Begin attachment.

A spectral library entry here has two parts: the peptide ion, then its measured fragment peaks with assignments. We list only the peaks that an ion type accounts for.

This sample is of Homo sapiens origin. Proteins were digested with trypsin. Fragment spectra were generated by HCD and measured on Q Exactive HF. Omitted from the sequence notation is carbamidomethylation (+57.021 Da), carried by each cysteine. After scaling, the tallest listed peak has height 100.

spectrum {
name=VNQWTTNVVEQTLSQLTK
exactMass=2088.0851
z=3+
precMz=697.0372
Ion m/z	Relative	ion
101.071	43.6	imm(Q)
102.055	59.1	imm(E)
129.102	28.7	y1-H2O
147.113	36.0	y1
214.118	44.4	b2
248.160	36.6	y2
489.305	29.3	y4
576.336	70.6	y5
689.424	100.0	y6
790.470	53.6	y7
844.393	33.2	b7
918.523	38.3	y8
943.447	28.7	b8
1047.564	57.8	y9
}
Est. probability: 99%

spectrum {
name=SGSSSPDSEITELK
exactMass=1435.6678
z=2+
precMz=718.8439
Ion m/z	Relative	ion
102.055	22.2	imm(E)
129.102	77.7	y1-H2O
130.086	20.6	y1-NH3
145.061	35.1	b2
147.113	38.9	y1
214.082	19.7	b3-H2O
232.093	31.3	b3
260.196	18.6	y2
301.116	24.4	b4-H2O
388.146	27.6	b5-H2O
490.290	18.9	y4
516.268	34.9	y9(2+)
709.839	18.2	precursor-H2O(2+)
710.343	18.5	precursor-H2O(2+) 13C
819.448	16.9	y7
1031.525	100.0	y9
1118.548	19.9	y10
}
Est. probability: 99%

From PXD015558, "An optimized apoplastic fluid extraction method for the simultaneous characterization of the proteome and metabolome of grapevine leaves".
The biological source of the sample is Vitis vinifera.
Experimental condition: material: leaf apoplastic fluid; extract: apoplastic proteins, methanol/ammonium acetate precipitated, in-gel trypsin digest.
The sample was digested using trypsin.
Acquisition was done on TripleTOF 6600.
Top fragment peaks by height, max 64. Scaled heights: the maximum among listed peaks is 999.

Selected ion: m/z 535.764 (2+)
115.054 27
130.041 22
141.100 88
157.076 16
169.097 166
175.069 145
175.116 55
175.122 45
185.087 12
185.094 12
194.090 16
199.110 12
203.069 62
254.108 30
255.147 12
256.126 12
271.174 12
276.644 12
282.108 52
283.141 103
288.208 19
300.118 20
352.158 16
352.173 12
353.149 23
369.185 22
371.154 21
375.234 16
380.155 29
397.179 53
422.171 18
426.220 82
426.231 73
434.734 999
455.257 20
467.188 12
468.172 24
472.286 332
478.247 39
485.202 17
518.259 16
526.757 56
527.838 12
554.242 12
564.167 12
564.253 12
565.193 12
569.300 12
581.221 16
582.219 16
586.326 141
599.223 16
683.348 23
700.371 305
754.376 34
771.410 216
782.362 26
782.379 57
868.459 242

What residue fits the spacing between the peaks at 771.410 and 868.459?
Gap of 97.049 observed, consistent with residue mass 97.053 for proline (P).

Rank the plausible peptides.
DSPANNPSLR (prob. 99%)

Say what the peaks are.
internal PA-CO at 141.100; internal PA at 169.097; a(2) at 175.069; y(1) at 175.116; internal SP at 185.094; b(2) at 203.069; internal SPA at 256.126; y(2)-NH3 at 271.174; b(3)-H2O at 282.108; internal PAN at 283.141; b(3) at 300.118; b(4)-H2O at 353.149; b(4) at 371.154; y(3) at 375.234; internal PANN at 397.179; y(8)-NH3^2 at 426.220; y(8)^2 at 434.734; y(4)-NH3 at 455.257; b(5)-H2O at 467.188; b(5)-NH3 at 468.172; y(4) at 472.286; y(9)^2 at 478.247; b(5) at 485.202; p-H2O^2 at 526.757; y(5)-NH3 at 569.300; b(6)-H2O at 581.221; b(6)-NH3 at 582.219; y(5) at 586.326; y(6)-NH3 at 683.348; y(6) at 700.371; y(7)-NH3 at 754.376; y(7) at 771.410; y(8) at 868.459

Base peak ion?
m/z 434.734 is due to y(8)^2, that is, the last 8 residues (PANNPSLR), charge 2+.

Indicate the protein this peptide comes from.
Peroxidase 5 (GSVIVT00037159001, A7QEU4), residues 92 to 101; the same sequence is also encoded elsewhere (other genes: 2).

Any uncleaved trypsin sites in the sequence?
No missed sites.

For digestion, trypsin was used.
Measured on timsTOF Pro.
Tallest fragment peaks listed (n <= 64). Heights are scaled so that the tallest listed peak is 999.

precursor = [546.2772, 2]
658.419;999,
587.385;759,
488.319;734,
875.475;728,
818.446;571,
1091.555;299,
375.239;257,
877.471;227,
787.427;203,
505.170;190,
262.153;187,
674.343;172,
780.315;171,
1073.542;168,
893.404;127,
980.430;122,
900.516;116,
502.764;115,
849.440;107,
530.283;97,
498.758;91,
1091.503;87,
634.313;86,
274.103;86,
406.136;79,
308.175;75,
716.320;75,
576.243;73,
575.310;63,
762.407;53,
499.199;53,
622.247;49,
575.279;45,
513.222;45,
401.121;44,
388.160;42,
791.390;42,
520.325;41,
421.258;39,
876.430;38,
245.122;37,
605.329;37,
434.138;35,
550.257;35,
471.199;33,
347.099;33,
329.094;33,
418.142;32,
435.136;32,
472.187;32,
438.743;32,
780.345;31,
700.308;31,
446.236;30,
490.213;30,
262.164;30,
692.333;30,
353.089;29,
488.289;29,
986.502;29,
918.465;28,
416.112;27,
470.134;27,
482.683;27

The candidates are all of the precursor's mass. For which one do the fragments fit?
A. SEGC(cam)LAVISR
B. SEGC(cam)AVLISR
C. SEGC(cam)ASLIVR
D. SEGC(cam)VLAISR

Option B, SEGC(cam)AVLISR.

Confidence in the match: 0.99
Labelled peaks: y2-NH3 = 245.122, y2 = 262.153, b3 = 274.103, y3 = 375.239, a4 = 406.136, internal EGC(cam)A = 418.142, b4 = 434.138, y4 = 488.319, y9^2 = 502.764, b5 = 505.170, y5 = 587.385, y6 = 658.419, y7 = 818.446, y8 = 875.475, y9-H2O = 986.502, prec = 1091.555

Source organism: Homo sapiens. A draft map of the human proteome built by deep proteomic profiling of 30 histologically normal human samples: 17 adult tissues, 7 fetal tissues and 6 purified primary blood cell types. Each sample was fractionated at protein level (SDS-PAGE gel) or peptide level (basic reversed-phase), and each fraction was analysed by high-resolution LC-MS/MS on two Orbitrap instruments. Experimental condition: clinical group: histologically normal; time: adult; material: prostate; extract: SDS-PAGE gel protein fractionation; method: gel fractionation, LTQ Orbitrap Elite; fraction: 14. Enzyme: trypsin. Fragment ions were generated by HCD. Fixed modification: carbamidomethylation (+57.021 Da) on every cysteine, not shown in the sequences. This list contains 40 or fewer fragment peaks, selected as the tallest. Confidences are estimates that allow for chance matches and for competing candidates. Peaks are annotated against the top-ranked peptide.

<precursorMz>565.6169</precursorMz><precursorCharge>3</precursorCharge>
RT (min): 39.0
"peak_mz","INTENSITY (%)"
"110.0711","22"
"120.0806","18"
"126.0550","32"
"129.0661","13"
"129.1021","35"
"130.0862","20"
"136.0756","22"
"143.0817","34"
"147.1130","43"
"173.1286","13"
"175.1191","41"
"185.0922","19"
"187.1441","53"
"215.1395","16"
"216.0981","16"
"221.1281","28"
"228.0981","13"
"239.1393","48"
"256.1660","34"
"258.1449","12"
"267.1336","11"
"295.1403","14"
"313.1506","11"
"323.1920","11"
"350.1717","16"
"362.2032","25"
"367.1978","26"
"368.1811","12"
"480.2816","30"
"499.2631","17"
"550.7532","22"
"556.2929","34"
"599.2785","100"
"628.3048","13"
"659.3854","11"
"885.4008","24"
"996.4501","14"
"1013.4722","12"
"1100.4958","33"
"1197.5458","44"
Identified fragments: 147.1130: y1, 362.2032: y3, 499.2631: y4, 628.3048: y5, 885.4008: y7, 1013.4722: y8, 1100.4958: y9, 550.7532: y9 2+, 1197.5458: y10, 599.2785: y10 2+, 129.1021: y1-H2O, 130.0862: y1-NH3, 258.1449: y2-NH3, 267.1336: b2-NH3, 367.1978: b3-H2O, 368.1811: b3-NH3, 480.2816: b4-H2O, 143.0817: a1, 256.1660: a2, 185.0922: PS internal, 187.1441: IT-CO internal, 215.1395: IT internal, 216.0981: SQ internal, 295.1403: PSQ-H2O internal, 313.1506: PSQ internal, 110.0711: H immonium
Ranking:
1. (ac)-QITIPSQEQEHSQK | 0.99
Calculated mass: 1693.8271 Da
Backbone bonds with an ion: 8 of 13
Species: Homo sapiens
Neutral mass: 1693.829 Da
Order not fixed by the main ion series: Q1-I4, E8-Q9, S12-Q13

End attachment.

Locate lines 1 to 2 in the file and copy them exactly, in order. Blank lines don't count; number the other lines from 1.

A spectral library entry here has two parts: the peptide ion, then its measured fragment peaks with assignments. We list only the peaks that an ion type accounts for.

This sample is of Homo sapiens origin. Proteins were digested with trypsin. Fragment spectra were generated by HCD and measured on Q Exactive HF. Omitted from the sequence notation is carbamidomethylation (+57.021 Da), carried by each cysteine. After scaling, the tallest listed peak has height 100.